Glynn v. Vaccari
64 Cal. App. 2d 718


[Civ. No. 14376. Second Dist., Div. One. June 6, 1944.]

JOHN CLIFTON GLYNN, Appellant, v. ROBERT A. VACCARI, Respondent.

COUNSEL

W. W. Comstock for Appellant.

Elbert E. Hensley and John H. Klenke for Respondent.

OPINION

YORK, P. J.

Plaintiff appeals from a judgment in favor of defendant rendered by the trial court sitting without a jury in an action for damages on account of personal injuries sustained by said plaintiff in a collision between his motorcycle and the automobile of defendant.

The collision occurred about three o'clock in the afternoon of July 18, 1942, a bright, sunny day, at the intersection of Olympic Boulevard and Gerhart Street in the county of Los [64 Cal. App. 2d 719] Angeles. Appellant was proceeding easterly on Olympic Boulevard, a through highway, 70 feet in width, and he testified that as he approached the intersection in question, he was traveling 20 feet from the south curb of Olympic at a speed of 35 to 40 miles per hour, and when he was 300 or 400 feet west of the intersection, he observed that respondent, who was traveling south on Gerhart Street, had stopped at a point near the stop sign on that street, which was approximately 30 feet north of the north curb line of Olympic Boulevard; that respondent "started out from the stop sign very easily; that he shifted into second gear, about 20 feet from the north side of the highway he shifted into second gear, I believe, and picked up speed"; and started across Olympic at about 15 miles per hour. "He proceeded straight south after he entered the highway and after he had crossed the middle of the street, approximately 15 feet, he heard me coming and so he stopped"; whereupon appellant's motorcycle struck the right rear fender of respondent's automobile, which was then "seven feet south of the middle" of Olympic Boulevard. Appellant also testified that he intended to pass in front of respondent's automobile, but that respondent speeded up when he reached the center of the boulevard, and the collision occurred when appellant attempted to go around back of respondent's automobile. Appellant sustained a "compound fracture of the tibia and fibula of the right leg about three inches above the ankle."

Two witnesses testified that they were present in the Justice's Court of Montebello Township when respondent Vaccari testified "that he stopped, looked to the left and to the right and saw a truck and followed the truck up the street and looked to the left again and proceeded across the street without looking to the right again."

A third witness, who was traveling east on Olympic Boulevard at the time of the accident, testified that respondent Vaccari stated in said justice court that "he made the stop; then noticed a truck coming on his left and watched the truck some 75 yards down the road on his right; then looked ahead and continued across the street." It was also shown that the motorcycle left skid marks on the pavement for a distance of 99 feet and that the automobile left none. "The skid mark started in a straight line; then it broke to the south and eventually again turned to the north just before [64 Cal. App. 2d 720] the start of the impact." After the impact respondent's car was parked at the west curb of Gerhart Street south of Olympic Boulevard. State Traffic Officer Thomas, who investigated the accident, testifying as an expert gave as his opinion that appellant was traveling at a speed of approximately 45 miles per hour at the time of the collision.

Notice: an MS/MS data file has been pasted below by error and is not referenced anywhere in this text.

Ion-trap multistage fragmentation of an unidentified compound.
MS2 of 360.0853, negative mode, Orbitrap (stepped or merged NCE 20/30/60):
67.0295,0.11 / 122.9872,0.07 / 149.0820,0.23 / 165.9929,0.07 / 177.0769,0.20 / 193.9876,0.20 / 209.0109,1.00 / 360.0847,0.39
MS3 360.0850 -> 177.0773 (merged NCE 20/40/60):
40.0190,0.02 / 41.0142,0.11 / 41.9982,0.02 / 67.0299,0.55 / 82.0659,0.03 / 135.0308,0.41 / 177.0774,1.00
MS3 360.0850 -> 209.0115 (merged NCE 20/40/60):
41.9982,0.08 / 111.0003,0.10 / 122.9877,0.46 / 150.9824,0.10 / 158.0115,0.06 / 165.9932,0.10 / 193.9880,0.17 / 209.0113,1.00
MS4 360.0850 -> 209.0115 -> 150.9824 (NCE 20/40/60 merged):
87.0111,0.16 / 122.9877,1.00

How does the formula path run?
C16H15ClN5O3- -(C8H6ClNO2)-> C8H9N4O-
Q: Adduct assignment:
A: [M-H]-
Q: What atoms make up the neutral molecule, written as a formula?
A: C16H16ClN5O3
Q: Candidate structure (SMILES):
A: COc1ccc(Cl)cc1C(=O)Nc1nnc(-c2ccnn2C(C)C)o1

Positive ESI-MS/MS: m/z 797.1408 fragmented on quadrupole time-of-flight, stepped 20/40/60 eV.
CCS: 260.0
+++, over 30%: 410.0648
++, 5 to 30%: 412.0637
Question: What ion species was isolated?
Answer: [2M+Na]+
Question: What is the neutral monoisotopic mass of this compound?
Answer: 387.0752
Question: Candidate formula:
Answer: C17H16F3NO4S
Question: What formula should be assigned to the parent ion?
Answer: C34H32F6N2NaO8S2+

Respondent Vaccari testified that he approached the intersection in question and came to a complete stop at the north curb line of Olympic Boulevard where he waited "until three or four cars went west and some east"; that as he started into the intersection a truck went by; "I let that get a distance of 75 yards approximately; then I looked to my left and there was two cars about a block and a half down, coming from the east, that is going west; and I looked to my left, as I proceeded across, at about the center line, I looked to my right and I kept going across. I never saw him (appellant) coming down Olympic. There are shadows from the trees that cover almost three-fourths of that curb lane, and when I first saw him is when I heard the screech of brakes coming down." Also, that he did not stop his car before the motorcycle struck him and did not shift gears after starting up or while he was in the intersection; that when he saw appellant "coming down on me, I tried to accelerate but it just didn't pick up right away"; and the motorcycle struck "the extreme end of my right fender and bumper."